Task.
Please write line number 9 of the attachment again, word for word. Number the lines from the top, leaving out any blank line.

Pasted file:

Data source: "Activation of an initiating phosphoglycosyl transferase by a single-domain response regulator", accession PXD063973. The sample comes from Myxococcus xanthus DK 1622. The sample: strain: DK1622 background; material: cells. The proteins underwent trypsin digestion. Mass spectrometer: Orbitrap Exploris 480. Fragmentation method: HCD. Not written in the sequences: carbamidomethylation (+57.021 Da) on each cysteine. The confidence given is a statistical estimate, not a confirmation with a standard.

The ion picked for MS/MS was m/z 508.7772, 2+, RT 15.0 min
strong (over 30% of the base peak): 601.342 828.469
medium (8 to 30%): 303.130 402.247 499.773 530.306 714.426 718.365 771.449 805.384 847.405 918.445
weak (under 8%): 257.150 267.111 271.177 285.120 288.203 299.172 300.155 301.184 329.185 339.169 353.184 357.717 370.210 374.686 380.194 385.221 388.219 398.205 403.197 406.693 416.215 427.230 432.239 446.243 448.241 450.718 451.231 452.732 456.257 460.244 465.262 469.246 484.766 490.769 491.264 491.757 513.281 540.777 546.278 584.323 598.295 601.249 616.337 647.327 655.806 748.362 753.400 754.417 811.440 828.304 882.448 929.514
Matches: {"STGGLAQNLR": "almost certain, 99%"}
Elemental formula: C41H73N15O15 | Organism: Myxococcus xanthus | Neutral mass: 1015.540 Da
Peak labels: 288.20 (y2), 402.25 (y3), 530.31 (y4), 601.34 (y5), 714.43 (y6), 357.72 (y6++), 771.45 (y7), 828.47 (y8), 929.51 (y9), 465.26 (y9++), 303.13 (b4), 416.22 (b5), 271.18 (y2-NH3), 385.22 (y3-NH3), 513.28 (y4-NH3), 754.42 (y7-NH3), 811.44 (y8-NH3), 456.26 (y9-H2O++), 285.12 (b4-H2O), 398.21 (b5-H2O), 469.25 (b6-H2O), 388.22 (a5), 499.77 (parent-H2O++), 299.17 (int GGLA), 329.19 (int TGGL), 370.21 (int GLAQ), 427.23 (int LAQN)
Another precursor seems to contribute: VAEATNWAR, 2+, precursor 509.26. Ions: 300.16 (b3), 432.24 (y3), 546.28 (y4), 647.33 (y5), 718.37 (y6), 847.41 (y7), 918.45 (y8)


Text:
Another precursor seems to contribute: VAEATNWAR, 2+, precursor 509.26. Ions: 300.16 (b3), 432.24 (y3), 546.28 (y4), 647.33 (y5), 718.37 (y6), 847.41 (y7), 918.45 (y8)